50 Grob, Gerald N., Workers and Utopia: A Study of Ideological Conflict in the American Labor Movement, 1865-1900, (Evanston: Northwestern University Press, 1961, 109; Wright, Carol D., “An Historical Sketch of the Knights of Labor,” The Quarterly Journal of Economics, 1 (Jan., 1887), 156; Robert Weir, “Powderly and the Home Club: The Knights of Labor Joust Among Themselves,” Labor History 34 (1993), 96. The numbers reported by the Knights of Labor are 111,395 in 1885 and 729,677 in 1886.

51 Voss, 2: fn 3.

52 Garlock, Jonathan, A Structural Analysis of the Knights of Labor: A Prolegomenon to the History of the Producing Classes, (University of Rochester: PhD. Diss., 1974), 2-5.

53 For the Knights of Labor’s efforts to organize black workers see, Sidney H. Kessler, “The Organization of Negroes in the Knights of Labor,” Journal of Negro History, 37 (July, 1952). On the organization of women and the Knights and gender, see, Susan Levine, “Labor’s True Women: Domesticity and Equal Rights in the Knights of Labor,” Journal of American History 70 (Sept., 1983).

54 “Labor Organizers,” Brooklyn Union, 11 April, 1886 (Sunday Supplement): 11; “The Conductors Organizing,” New York Times, 3 Feb., 1886: 2.

55 “Lewis Gives In,” Brooklyn Eagle, 28 Dec., 1886: 2; “Railroad Employees,” Brooklyn Eagle, 13 June, 1886: 1; “Losing its Grip,” Brooklyn Eagle, 9 June, 1886: 6; “Talking about a Tie-up,” New York Times, 22 April, 1886:1. In 1895, in the midst of the Knights of Labor’s demise there were still “about twenty-one” locals in District 75 (see Report of the Special Committee, 191, 358).

56 Robert Weir and Philip Foner both assert that 6000 men participated in the Brooklyn trolley strike. Most sources, however, put the number closer to 5000. The Report of the Special Committee, written by the New York State legislature confirms this number, as do the vast majority of contemporary newspaper reports, which include self-reporting by strike leaders and participants.

57 Henry, Sarah, “The Strikers and Their Sympathizers: Brooklyn in the Trolley Strike of 1995,” Labor History 32 (Summer 1991) 352.

58 “Agreement Drawn Up,” Brooklyn Daily Eagle, 27 May 1897: 7; “Rossitier’s Firm Stand,” Brooklyn Daily Eagle, 27 May 1897: 16.

59 While this has been stated by Sarah Henry in her important work on District 75, documentation to verify District 75’s relationship with the Amalgamated has remained elusive. One of the objects of this study is to attempt to reconstruct the activities of District 75 between 1895 and 1904.

60 Gompers, Samuel, Seventy Years of Life and Labor, vol. 1, 350.

61 Schmidt, 121.

62 McGinley, James J., Labor Relations in the New York Rapid Transit Systems, 1904-1944, (New York, Kings Crown Press, 1949), 258-259; Schmidt, 129-130.

63 Schmidt, 124.

64 Freeman, 17; McGinley, 258-260; Schmidt, 23-231

65 Freeman, 26-27. Although Freeman is writing primarily about the early 20th century, all evidence points to the fact that this was the case through the 19th century as well.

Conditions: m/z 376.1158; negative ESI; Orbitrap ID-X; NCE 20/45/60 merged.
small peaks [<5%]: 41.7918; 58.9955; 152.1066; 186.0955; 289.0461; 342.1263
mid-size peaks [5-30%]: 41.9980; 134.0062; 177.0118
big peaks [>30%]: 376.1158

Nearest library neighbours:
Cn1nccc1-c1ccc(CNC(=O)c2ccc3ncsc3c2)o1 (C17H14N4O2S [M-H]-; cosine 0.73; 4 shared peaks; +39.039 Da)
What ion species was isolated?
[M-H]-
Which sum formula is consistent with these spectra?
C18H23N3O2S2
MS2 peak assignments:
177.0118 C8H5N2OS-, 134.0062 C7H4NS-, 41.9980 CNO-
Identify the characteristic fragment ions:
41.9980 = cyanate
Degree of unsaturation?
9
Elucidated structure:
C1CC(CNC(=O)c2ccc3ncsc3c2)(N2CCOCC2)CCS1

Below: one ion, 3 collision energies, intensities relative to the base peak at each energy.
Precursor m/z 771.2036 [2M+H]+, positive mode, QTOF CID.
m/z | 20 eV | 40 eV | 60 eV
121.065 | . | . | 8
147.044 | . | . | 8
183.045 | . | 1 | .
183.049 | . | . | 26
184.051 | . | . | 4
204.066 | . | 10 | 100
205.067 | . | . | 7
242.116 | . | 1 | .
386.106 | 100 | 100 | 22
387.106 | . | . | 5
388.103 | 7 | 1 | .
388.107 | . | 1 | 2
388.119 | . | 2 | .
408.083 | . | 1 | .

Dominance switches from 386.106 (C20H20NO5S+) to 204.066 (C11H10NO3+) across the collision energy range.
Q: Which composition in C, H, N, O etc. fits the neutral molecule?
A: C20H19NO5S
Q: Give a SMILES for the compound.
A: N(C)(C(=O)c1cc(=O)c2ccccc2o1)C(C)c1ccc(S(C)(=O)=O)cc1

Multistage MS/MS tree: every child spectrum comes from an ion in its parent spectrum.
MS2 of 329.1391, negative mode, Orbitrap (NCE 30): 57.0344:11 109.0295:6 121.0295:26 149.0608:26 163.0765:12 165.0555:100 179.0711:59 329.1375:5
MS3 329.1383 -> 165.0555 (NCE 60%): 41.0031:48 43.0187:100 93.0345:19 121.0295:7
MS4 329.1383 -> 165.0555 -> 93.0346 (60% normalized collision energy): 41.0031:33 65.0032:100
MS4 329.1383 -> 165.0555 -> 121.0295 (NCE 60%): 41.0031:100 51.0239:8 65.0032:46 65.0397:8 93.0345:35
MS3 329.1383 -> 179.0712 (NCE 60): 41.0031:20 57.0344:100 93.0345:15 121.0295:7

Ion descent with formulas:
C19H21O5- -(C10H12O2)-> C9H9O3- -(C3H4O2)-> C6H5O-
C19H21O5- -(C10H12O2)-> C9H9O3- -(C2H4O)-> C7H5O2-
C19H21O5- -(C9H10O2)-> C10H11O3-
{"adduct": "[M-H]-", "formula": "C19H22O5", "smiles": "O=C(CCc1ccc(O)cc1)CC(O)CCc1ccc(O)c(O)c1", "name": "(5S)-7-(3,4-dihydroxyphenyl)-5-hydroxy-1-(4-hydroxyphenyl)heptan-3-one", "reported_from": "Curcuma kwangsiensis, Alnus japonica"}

66 Wilder, Craig Steven, A Covenant with Color: Race and Social Power in Brooklyn, (New York: Columbia University Press, 2000), 154; Freedman, 28.

67 Hewitt, John H., “The Search for Elizabeth Jennings, Heroine of a Sunday Afternoon in New York City, New York History 71:4 (Oct., 1990), 387-415; Leslie M. Harris, In the Shadow of Slavery: African Americans in New York City, 1623-1863, (Chicago: University of Chicago Press, 2003), 270-271.

68 Holt, Glen E., “The Changing Perceptions of Urban Pathology: An Essay on the Development of Mass Transit in the United States,” in Cities in American History, Kenneth T. Jackson and Stanley K. Schultz, eds., (New York: Alfred E. Knopf, Inc., 1972), 330.

69 Cudahy, Brian, Cash, Tokens, and Transfers: A History of Urban Mass Transit in North America, (New York: Fordham University Press, 2002), 39.

70 Report of the Special Committee, 255-256.

71 Causes of Accidents. New York Times 8 Jan 1895: 9.

72 More Trolley Victims. New York Times 28 Jan 1895: 1.

73 Dreiser, Theodore, Sister Carrie, (New York: W.W. Norton and Company, 2006), 284-301.

74 Report to the Special Committee, 33-34.

75 Report of the Special Committee 132, 188-189.

76 Report of the Special Committee, 55.

77 Chandler, 192-194.

78 Sources for this include: Karl Marx, Capital, vol. 1, (London: Penguin Books, 1976); Moishe Postone, Time Labor and Social Domination: A Reinterpretation of Marx’s Critical Theory, (Cambridge: Cambridge University Press, 1993); David Harvey, The Limits of Capital, (London: Verso, 2006); Harry Braverman, Labor and Monopoly Capital: The Degradation of Work in the Twentieth Century, (New York: Monthly Review Press, 1998); Daniel T. Rogers, The Work Ethic in Industrial America, 1850-1920, (Chicago: University of Chicago Press, 1979). Martin J. Sklar, The Corporate Reconstruction of American Capitalism, 1890-1916: The Market, the Law, and Politics, (Cambridge: Cambridge University Press, 1988).

79 Nye, David E., Electrifying America: Social Meanings of a New Technology, (Cambridge: MIT Press, 1992), 92.

80 Wilentz, Sean, Chants Democratic: New York City and the Rise of the American Working Class, 1788-1850, (Oxford: Oxford University Press, 2004), xiv.